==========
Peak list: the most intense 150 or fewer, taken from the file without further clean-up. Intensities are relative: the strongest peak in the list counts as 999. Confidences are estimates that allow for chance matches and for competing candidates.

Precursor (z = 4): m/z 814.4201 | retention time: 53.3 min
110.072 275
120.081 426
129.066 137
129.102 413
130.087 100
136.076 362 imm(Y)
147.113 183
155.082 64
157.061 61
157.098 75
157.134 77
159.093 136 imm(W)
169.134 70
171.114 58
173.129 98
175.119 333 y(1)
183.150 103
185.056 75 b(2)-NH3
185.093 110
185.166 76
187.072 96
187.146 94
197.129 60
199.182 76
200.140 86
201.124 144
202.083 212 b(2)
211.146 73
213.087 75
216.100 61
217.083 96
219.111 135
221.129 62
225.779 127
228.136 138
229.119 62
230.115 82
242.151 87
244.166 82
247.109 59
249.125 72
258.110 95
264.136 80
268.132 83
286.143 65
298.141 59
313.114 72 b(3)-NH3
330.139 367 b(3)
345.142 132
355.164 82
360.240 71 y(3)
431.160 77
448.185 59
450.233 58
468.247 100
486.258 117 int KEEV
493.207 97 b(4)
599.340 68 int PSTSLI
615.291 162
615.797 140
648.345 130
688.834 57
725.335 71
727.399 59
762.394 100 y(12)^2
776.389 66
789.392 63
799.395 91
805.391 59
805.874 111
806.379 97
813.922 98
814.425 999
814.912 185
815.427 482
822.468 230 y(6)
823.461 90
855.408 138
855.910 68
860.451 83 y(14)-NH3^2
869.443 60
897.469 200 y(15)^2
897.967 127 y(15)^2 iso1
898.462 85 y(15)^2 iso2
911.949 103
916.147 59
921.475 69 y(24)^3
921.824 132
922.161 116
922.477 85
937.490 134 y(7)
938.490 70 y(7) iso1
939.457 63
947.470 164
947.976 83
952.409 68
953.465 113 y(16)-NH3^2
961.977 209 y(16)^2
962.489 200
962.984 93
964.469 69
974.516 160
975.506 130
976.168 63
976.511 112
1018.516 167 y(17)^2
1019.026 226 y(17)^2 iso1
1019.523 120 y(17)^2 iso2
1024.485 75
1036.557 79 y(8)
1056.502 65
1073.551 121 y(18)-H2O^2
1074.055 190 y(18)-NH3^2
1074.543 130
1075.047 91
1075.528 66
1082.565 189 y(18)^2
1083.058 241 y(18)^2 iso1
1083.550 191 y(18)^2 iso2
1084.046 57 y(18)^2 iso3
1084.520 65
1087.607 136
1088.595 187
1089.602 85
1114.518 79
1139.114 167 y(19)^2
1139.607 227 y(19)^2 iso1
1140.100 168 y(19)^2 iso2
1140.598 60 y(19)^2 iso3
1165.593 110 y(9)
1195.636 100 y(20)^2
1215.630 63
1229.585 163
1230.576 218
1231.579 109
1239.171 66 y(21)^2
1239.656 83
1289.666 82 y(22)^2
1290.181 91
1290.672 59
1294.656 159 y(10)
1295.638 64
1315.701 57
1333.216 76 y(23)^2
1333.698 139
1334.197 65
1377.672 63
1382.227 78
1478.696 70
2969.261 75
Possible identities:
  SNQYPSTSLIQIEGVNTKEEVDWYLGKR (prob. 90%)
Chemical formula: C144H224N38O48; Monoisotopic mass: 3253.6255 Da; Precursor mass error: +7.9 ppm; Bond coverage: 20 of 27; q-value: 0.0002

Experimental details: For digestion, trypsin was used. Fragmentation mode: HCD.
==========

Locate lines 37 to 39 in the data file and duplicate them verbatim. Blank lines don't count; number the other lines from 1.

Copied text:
228.136 138
229.119 62
230.115 82